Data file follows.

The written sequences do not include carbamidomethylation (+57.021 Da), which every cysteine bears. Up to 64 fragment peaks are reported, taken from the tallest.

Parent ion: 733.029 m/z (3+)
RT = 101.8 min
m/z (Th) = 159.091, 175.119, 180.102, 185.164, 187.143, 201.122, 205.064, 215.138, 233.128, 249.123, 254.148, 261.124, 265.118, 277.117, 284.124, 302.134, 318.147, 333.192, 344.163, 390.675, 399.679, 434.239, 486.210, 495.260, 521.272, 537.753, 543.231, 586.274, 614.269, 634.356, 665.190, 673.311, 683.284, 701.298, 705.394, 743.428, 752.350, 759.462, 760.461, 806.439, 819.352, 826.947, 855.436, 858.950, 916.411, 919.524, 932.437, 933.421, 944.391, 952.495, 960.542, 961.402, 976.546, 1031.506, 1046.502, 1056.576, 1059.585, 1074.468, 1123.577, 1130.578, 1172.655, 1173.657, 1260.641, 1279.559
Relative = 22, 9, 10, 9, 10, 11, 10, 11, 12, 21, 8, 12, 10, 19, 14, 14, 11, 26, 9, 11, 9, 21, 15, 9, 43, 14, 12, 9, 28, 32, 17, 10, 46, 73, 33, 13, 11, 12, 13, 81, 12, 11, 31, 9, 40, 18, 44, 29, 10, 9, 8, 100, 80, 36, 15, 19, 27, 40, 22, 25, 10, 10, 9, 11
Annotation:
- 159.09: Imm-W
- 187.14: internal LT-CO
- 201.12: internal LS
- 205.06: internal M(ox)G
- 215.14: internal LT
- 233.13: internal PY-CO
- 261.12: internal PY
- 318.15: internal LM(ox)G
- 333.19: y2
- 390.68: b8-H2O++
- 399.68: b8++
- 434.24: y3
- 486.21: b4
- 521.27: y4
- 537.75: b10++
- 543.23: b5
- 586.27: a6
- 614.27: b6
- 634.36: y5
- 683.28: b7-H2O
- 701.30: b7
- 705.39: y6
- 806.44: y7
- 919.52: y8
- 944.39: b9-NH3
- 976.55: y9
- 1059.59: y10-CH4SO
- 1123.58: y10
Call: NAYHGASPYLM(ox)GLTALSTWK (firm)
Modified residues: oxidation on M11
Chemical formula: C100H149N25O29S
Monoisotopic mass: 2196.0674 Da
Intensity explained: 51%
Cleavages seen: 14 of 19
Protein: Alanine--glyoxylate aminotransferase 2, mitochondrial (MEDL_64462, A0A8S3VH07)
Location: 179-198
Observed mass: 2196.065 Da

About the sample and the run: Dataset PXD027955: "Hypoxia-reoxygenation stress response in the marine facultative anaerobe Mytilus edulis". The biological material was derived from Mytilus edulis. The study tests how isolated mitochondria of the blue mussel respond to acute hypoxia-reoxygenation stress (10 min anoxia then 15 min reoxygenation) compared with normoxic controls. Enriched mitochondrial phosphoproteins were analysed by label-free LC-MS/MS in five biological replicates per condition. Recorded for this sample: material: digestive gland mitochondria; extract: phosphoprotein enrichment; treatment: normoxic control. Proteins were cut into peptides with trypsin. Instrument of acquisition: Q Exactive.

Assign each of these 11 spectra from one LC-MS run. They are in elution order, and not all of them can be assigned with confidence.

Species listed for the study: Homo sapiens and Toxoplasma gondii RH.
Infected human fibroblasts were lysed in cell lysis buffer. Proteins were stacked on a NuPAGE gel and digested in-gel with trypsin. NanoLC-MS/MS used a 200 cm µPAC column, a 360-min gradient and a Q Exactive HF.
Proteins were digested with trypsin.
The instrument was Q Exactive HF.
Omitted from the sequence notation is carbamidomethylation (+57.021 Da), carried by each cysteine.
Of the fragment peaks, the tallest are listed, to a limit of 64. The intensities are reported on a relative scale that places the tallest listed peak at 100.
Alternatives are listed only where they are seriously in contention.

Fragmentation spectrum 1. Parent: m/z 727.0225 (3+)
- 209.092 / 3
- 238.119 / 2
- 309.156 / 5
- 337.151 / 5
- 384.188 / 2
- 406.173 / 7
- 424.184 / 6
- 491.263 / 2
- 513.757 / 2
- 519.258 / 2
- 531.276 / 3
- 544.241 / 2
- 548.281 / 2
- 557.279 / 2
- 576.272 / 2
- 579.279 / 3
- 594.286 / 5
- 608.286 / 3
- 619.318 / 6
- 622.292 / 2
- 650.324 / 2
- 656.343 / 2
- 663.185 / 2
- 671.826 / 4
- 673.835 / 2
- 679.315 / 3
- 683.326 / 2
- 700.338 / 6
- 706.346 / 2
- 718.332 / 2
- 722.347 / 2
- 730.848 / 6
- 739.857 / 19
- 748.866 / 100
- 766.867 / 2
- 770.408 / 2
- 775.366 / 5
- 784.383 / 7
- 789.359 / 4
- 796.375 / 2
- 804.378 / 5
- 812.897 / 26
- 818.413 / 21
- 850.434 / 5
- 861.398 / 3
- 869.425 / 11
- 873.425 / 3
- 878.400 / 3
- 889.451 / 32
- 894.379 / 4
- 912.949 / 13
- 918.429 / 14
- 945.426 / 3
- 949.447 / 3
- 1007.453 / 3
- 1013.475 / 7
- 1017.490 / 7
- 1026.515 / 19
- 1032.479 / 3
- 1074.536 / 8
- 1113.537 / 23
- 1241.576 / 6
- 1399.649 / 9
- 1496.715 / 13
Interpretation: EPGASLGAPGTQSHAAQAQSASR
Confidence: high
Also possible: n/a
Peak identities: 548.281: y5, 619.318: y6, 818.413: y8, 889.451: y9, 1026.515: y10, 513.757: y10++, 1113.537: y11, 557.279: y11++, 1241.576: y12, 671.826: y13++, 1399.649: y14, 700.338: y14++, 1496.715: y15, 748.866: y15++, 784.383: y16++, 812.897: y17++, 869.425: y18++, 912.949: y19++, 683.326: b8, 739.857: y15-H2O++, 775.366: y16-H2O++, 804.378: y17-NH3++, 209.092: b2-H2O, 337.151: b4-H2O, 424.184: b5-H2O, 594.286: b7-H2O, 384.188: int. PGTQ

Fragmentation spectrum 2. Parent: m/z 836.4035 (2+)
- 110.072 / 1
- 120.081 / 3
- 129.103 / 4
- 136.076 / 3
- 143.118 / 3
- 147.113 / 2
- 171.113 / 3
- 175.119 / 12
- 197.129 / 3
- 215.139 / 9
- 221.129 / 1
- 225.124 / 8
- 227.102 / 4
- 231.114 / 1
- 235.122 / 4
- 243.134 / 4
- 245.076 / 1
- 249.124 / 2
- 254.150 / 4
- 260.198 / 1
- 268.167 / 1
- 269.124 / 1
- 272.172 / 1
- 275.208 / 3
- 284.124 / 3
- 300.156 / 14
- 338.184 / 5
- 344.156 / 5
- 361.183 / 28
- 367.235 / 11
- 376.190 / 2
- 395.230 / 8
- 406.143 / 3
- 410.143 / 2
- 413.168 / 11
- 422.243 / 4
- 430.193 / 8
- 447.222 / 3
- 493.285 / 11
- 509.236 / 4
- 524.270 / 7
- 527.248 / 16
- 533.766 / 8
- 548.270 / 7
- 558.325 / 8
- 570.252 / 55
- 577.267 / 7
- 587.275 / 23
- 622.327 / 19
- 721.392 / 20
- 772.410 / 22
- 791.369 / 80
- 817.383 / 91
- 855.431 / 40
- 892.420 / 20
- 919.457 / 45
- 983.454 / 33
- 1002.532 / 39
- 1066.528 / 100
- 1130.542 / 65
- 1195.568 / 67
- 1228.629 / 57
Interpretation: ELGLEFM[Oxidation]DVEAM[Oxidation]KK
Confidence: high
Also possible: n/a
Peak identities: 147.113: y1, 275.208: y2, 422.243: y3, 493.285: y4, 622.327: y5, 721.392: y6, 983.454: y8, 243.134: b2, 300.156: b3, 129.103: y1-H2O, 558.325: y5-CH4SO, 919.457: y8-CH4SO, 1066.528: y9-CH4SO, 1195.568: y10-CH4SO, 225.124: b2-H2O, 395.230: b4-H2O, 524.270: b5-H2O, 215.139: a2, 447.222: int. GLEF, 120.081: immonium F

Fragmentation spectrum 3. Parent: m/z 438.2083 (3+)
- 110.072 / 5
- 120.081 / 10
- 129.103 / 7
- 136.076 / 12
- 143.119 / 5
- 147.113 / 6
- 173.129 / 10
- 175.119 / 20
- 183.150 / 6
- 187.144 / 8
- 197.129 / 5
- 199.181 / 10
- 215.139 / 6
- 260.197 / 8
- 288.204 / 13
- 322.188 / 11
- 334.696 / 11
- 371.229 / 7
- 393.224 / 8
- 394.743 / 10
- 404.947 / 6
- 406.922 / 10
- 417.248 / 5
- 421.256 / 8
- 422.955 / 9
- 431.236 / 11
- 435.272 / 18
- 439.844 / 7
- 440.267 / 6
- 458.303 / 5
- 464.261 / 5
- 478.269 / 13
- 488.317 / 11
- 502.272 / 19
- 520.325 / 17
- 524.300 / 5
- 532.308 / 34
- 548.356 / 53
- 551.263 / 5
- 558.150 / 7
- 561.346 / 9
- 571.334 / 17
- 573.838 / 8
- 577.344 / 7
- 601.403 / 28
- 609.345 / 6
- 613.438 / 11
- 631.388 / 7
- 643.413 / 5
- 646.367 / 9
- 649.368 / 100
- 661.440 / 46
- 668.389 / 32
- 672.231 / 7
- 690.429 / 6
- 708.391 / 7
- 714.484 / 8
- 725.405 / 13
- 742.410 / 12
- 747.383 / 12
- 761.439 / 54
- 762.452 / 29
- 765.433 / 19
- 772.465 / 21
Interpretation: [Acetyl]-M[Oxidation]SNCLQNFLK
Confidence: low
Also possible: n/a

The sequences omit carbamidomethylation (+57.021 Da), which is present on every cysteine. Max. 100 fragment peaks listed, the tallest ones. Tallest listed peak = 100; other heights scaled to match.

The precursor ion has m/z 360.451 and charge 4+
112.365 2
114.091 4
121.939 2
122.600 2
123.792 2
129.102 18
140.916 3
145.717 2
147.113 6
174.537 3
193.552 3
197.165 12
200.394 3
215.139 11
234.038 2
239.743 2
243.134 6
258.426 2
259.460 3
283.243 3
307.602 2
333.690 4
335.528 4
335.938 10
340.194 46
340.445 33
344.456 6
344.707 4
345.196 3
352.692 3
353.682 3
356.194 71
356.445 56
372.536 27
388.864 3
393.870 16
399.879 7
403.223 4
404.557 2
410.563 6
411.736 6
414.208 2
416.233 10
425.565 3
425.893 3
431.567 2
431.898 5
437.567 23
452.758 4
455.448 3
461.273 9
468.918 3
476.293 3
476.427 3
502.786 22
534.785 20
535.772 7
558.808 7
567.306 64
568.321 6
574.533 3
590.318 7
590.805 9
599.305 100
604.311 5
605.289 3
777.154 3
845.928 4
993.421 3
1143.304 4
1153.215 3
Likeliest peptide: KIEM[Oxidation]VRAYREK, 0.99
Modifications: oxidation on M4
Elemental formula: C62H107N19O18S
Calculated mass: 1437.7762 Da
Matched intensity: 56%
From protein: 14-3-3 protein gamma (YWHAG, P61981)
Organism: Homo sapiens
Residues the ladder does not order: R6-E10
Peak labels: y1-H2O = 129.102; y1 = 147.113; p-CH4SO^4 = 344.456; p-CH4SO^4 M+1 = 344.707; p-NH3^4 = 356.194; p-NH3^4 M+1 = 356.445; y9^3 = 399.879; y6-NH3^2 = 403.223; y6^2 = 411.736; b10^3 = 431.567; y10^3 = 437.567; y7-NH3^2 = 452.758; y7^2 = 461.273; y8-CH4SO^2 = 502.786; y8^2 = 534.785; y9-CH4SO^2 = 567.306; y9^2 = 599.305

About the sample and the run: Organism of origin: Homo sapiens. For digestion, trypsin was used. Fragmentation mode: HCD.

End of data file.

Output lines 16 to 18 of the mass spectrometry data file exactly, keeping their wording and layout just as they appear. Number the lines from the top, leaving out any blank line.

- 390.68: b8-H2O++
- 399.68: b8++
- 434.24: y3